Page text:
Thailand – New Trademark Examination Guidelines / Manual

In a major update which will be pleasing for trademark applicants interested in obtaining protection for their brands in Thailand, the Department of Intellectual Property (DIP) has announced the new Trademark Examination Guidelines, which shall be used going forward, to examine distinctiveness of the marks by the Trademark Registrars. The guidelines became effective January 17, 2022 and shall apply to the examination of pending trademark applications which have not been examined yet as well as new applications to be filed in the future.

The published examination guidelines have brought significant clarity on the distinctiveness of several types of trademarks, many of which earlier heavily depended on the individual discretion of the examining Registrars and consequently, often faced refusals, despite court precedents allowing registration of such marks.

Some of the prominent changes to the examination practice pursuant to the new guidelines are as follows:

    a. Alphabet / Numeric Marks – In line with the precedents set by the courts, the Thai Trademark Office will now allow registration of series of non-stylized letters / numerals containing 3 or more letters / numerals, as long as such series is not for consecutive letters / numerals, for instance ABC, XYZ, 123 or the like. A series of consecutive letters / numerals will likely be deemed incapable of functioning as a trademark.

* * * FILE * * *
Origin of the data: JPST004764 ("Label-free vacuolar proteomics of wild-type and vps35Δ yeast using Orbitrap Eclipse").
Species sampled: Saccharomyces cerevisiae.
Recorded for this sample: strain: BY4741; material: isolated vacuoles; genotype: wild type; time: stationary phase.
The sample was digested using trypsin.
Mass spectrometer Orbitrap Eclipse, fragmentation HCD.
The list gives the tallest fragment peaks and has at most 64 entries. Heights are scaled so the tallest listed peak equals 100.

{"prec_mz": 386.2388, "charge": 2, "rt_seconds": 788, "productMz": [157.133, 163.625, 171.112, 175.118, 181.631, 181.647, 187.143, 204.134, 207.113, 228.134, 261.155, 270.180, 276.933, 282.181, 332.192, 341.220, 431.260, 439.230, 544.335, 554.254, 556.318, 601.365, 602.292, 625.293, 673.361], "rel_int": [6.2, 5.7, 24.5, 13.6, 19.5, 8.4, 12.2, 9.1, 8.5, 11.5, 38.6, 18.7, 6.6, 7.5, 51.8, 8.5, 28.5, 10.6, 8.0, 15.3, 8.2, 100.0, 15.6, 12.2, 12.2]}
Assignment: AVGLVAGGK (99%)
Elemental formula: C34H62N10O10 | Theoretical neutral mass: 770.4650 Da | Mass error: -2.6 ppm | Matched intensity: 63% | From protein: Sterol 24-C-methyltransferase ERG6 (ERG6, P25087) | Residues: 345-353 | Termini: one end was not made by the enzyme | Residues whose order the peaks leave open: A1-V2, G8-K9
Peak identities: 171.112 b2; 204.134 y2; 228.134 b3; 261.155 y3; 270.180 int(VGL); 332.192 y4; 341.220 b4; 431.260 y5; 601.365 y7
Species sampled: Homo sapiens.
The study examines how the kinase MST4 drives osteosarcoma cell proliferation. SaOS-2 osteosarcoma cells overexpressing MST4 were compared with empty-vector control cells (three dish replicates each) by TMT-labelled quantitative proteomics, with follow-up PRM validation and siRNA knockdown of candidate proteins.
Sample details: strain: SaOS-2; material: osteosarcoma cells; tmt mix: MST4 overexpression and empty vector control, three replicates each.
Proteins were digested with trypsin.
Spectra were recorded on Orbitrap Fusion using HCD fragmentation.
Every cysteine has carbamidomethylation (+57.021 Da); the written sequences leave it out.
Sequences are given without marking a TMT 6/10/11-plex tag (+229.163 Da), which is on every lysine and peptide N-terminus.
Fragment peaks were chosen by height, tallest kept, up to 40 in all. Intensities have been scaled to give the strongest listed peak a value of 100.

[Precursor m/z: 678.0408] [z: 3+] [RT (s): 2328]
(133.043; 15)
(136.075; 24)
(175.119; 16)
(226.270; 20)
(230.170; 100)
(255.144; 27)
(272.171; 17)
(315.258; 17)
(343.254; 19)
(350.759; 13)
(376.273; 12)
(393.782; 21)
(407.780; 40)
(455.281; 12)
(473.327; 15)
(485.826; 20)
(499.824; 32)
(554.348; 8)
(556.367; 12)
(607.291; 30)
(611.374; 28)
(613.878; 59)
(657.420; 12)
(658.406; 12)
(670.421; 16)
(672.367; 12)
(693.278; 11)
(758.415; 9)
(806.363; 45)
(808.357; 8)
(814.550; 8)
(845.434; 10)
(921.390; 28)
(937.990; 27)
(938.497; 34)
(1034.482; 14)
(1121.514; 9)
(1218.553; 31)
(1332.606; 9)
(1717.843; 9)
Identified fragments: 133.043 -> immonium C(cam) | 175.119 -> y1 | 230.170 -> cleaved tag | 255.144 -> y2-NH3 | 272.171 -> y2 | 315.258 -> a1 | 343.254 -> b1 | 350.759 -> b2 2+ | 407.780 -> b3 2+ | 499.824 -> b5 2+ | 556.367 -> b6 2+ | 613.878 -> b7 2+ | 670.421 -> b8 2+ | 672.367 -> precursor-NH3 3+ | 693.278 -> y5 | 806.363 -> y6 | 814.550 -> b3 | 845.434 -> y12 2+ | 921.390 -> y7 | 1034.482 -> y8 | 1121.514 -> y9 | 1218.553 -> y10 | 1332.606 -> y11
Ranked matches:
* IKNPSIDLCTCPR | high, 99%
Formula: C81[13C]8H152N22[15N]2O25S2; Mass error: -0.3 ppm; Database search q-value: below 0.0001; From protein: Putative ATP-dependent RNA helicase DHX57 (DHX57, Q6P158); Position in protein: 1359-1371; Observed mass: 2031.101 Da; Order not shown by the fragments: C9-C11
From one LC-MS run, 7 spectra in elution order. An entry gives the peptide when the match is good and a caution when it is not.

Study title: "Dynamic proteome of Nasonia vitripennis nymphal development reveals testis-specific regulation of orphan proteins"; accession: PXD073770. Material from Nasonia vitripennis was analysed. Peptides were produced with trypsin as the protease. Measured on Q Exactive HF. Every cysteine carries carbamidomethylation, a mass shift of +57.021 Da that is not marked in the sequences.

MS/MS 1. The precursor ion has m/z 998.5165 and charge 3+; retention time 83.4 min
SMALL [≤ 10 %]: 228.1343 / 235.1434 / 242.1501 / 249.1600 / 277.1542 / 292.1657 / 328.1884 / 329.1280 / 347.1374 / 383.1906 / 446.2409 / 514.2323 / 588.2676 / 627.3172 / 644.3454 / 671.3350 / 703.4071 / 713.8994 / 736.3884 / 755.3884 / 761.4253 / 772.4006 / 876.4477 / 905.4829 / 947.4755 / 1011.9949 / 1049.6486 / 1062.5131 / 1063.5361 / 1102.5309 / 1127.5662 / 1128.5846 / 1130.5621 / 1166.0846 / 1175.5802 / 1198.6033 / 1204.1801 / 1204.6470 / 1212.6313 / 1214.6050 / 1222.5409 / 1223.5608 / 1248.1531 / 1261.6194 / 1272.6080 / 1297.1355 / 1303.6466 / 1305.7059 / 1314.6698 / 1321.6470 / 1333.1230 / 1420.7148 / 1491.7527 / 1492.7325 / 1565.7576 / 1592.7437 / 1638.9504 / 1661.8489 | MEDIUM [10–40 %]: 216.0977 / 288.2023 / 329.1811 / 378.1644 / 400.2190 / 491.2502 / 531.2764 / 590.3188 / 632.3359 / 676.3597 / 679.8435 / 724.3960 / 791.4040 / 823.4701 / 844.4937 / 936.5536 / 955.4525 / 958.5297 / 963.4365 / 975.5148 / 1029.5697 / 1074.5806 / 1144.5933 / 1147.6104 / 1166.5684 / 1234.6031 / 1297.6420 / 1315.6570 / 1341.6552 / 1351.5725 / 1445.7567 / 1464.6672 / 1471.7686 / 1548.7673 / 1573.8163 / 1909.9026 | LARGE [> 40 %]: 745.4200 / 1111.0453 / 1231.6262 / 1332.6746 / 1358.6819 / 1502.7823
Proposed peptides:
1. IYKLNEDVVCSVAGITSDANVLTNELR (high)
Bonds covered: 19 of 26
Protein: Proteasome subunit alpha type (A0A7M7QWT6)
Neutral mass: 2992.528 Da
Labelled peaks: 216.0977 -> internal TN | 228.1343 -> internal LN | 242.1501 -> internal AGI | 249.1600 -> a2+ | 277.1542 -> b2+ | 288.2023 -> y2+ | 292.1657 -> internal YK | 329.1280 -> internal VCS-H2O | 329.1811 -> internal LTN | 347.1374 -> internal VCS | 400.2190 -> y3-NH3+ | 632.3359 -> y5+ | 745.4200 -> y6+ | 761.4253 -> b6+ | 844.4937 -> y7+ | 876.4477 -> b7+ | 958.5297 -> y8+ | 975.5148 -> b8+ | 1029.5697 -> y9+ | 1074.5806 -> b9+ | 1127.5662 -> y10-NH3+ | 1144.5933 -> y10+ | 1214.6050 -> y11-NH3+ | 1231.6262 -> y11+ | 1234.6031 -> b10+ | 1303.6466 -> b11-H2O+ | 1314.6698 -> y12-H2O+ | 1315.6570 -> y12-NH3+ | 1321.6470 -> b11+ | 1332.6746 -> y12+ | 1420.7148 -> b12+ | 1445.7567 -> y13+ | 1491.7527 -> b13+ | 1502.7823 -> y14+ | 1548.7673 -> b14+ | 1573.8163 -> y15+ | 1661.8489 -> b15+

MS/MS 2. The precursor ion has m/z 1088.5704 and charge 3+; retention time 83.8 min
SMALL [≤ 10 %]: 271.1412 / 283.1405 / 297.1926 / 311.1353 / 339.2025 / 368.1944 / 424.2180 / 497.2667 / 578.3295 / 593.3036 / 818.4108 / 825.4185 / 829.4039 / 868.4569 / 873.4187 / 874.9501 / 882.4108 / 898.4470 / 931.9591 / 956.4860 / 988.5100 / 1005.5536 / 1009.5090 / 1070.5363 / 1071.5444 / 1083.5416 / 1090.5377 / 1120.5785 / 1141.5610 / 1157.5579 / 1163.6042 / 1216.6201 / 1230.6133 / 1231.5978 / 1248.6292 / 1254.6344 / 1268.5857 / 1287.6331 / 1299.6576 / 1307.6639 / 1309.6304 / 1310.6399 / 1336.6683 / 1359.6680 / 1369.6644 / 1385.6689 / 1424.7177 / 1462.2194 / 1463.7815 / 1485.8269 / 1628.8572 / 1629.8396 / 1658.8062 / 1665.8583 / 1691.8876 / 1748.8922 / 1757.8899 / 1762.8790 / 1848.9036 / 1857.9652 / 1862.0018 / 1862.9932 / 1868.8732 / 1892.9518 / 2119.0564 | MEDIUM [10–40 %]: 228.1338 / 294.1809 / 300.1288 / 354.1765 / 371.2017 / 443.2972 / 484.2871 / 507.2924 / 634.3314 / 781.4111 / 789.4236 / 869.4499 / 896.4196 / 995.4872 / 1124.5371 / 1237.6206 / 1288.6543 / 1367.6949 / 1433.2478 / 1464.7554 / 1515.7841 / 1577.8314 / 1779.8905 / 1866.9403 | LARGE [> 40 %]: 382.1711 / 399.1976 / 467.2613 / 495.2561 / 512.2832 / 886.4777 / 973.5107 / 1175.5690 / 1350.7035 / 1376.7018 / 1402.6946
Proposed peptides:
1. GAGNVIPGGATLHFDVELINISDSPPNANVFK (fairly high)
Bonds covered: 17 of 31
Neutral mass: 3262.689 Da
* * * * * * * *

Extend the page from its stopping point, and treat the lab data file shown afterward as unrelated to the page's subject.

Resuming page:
The following Supreme Court precedents have been included in the examination guidelines as examples:


Supreme Court JudgmentMarkClass(es)Concept behind the trademark
9480/2552 (2009)7, 9, 11TCL Corporation
13879/2556 (2013)9High Tech Computer Corporation

    b. Marks containing Chinese / Japanese / Korean characters – Under the new guidelines, marks containing foreign characters such as Chinese, Japanese or Korean characters will be considered distinctive and registrable, as long as the mark as a whole renders no meaning. The Registrars will continue to examine each character individually to determine distinctiveness, but if the mark as a whole lacks any meaning (supported by a certified translation issued by a reliable Language Institute), then the Registrars will allow registration of such mark.

    c. Combination of Two English words – The practice in relation to examination of a word which is a combination of two or more English words with dictionary meanings remains the same as before, meaning that marks like “Clearview” will continue to be divided into individual words (i.e. “Clear” + “View” ) and examined for distinctiveness accordingly.

   d. On point of acquired distinctiveness, the guidelines indicate that the Registrars must consider whether the mark has been used in Thailand continuously for a reasonably long period of time, that is to say, whether the period of use is long enough for Thai public at large or in such relevant sector to recognize or distinguish such mark. The guidelines also provide key factors to be considered, e.g., number of advertisements through media, such as TVs, social media, print media, including marketing activities etc., for at least 2 years.

The examination guidelines are expected to be uniformly followed by all Registrars while examining the applications. For further details on the examination guidelines regarding examination of trademarks and general IP matters, please contact us at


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